The Whitney Humanities Center filled to the brim with cinephiles Friday night in a casual yet classy opening gala for the center’s new series of 35mm films, “The Cinema at Whitney.”
Nearly 300 film enthusiasts attended the first feature of the weekly movie screening series, Federico Fellini’s classic Italian film “8 1/2.” Student organizers designed the series in hopes of promoting a University-wide forum to discuss and appreciate films.
Miye Bromberg ’06, the series’ undergraduate chair, said she hopes the large turnout continues throughout the year.
“We couldn’t have been more pleased with the turnout, ” she said in an e-mail. “A good mix of students, staff, faculty and community members. It was also gratifying to see so many of the audience members in white — our homage to 8 1/2’s costuming motif.”
The humanities center’s auditorium only seats 260 people, so latecomers made themselves comfortable on the floors and aisles, some even standing throughout the night.
“The dedication of these cinephiles is particularly commendable,” Bromberg said. “Though a wonderful film, ‘8 1/2’ is not a short one.”
Before the feature presentation rolled, the audience was treated to a 1933 Mickey Mouse short film by Walt Disney. The series’s directors, Alice Lovejoy GRD ’10, Jeremi Szaniawski GRD ’10 and Bromberg, then introduced the director of the Whitney Humanities Center, Maria Rosa Menocal.
Menocal thanked the “vision, generosity, and support” of the Yale film community for bringing 35mm back to New Haven. She said she hopes the Whitney series will “advance film culture” and provide free cinematic pleasure not only for those affiliated with Yale but also for the entire New Haven community.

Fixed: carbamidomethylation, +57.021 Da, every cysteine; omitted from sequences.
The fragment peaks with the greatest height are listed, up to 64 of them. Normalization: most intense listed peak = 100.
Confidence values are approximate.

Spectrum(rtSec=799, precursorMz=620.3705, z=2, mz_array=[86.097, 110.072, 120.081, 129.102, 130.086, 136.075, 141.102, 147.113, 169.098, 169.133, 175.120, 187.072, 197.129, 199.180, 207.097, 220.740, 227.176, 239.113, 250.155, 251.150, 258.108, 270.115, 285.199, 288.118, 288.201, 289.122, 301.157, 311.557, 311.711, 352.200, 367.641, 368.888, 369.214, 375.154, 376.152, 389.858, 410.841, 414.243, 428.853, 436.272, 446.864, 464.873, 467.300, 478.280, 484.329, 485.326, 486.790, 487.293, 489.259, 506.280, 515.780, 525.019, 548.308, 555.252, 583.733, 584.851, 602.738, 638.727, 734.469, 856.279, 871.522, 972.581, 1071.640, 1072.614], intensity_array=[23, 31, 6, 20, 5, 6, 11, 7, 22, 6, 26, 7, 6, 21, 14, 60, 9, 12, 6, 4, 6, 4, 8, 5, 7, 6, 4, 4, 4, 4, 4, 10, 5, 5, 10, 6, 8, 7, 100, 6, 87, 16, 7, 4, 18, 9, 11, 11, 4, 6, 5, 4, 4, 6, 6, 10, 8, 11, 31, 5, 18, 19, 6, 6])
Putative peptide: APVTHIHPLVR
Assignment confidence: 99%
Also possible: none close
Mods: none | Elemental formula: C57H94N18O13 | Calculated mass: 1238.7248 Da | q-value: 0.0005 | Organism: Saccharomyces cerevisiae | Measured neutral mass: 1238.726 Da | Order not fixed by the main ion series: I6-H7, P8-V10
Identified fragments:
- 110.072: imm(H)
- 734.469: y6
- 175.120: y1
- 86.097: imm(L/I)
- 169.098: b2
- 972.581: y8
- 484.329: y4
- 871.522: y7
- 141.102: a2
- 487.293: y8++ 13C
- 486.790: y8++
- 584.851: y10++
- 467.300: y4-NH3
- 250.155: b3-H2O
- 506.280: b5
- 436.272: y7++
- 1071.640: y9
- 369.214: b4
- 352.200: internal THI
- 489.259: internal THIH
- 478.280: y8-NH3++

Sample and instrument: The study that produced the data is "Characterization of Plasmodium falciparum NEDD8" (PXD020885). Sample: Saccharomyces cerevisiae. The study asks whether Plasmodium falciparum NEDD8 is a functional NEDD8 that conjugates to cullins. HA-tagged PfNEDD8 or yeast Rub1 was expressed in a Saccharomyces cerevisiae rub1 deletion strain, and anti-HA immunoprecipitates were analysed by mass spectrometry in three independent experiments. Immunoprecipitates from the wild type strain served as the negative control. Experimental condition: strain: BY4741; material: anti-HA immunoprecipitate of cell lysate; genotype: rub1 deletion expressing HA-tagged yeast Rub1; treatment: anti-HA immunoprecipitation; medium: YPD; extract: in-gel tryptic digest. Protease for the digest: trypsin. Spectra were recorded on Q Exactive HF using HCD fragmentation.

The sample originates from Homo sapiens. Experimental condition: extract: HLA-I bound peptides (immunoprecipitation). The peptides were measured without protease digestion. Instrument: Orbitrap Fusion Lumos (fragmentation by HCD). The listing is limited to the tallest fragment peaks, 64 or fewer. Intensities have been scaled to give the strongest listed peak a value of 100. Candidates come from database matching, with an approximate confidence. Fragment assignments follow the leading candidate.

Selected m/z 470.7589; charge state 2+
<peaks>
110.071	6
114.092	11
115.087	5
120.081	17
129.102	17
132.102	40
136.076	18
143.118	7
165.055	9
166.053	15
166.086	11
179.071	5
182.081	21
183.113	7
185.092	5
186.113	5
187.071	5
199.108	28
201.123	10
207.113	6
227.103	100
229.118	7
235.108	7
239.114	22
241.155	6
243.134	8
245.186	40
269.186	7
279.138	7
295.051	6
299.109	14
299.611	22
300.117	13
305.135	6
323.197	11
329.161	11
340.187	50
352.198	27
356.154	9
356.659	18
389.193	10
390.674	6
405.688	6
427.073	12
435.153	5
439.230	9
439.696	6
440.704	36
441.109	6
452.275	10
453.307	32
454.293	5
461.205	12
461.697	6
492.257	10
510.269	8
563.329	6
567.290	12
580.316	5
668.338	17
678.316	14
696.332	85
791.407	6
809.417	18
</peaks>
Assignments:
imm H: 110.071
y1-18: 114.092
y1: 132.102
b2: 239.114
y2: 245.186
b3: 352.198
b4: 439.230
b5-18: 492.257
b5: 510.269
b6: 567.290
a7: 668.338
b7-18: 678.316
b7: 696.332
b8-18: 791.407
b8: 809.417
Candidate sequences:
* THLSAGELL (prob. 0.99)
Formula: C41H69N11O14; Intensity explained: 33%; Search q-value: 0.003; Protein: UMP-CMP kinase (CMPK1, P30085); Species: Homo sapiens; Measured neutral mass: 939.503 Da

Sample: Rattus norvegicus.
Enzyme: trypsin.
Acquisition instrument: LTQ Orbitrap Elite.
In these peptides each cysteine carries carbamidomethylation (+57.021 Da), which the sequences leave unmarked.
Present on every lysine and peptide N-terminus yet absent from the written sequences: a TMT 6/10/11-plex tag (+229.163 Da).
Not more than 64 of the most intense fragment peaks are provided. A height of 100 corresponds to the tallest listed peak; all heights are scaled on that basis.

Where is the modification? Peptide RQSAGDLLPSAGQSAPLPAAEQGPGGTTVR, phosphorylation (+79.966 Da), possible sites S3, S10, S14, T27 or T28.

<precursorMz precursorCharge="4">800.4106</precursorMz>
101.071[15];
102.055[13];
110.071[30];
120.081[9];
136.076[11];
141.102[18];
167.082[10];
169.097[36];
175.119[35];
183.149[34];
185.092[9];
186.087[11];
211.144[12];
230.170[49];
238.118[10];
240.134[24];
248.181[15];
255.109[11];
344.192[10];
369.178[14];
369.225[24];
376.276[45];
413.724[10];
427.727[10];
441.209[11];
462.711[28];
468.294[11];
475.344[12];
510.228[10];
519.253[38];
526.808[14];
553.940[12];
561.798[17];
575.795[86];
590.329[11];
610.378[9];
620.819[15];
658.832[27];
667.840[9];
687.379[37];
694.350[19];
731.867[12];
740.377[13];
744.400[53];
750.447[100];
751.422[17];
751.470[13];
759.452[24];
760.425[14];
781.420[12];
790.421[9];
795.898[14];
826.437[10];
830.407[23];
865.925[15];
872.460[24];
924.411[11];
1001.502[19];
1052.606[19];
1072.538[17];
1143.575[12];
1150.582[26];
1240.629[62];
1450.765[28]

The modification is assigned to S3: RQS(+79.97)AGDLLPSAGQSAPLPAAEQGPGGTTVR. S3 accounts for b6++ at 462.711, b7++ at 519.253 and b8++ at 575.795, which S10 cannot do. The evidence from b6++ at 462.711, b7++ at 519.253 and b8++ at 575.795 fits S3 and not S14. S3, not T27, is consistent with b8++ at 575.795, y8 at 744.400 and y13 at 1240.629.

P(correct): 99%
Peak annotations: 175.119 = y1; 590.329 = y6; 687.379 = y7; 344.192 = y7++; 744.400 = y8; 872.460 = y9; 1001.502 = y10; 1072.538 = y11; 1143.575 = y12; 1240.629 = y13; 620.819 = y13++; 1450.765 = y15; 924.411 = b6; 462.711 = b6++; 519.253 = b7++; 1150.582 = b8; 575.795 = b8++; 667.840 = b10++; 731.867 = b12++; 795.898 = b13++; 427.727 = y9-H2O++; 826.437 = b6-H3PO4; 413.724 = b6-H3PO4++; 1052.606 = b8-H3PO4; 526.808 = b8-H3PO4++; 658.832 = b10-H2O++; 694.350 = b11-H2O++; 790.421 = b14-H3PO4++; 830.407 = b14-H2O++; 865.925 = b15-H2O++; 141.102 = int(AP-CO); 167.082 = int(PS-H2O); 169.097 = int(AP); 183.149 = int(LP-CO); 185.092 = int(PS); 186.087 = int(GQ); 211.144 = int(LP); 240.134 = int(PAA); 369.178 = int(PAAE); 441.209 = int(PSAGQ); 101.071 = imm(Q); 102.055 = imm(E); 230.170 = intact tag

“The film is one thing, but the audience is what matters most,” Menocal said.
Fellini’s film also served to introduce a new faculty member, Millicent Marcus, who is an expert on Italian film. Marcus delivered a brief introduction to the 1963 Italian movie and called it “metacinema” — a film that is about filmmaking.
This week, the series will begin its regular schedule for the academic year, presenting two 35mm feature-films on Fridays at 7:30 and 10 p.m.
The weekly screenings will be selected as “double features” pertaining to a theme that speaks broadly to the human condition. All of this year’s films were carefully chosen by the organizers in hopes of offering selections from a wide variety of genres.
This Friday’s double feature will be Hirokazu Kore-eda’s “After Life” and Jim Jarmusch’s “Dead Man.”
“It’s nice to know that there are so many people who like movies as much as we do,” Bromberg said.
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